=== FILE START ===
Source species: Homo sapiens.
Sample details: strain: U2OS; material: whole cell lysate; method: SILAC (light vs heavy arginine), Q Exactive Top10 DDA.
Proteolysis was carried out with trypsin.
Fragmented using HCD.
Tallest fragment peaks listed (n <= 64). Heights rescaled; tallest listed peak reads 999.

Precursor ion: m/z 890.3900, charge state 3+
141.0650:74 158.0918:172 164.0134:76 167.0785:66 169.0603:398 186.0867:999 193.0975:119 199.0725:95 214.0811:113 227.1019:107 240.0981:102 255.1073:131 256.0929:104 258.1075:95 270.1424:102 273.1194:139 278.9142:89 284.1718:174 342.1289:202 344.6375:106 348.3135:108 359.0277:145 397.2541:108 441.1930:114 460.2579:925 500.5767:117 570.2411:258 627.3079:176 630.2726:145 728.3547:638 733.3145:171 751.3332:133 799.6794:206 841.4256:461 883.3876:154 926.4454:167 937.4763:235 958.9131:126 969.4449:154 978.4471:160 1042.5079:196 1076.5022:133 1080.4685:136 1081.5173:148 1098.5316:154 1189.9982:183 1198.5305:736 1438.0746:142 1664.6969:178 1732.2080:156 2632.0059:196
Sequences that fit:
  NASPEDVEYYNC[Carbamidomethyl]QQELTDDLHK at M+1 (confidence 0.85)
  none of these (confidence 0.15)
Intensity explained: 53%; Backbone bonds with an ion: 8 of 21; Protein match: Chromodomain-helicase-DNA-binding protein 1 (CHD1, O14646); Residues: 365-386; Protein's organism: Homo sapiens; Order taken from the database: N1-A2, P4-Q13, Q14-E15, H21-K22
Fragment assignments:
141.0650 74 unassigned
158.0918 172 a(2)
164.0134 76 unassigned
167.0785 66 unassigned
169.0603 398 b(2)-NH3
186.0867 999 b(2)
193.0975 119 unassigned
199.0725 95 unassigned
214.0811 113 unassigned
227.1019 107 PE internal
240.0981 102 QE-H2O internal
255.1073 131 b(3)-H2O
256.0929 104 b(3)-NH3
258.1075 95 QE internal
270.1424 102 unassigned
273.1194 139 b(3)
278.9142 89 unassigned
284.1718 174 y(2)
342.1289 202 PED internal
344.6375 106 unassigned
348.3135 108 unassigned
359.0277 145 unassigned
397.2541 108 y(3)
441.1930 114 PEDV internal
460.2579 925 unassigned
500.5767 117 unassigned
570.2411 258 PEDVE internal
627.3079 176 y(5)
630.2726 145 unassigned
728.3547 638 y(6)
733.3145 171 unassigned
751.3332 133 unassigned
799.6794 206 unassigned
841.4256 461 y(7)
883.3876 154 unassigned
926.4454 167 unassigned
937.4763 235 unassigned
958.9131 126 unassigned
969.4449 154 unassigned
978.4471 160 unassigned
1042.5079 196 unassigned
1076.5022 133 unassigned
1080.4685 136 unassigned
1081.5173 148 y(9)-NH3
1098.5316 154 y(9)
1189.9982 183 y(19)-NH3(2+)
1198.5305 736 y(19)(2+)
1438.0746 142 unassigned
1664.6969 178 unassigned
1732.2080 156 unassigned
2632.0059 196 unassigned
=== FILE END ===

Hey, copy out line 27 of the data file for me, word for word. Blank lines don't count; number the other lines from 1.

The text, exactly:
270.1424 102 unassigned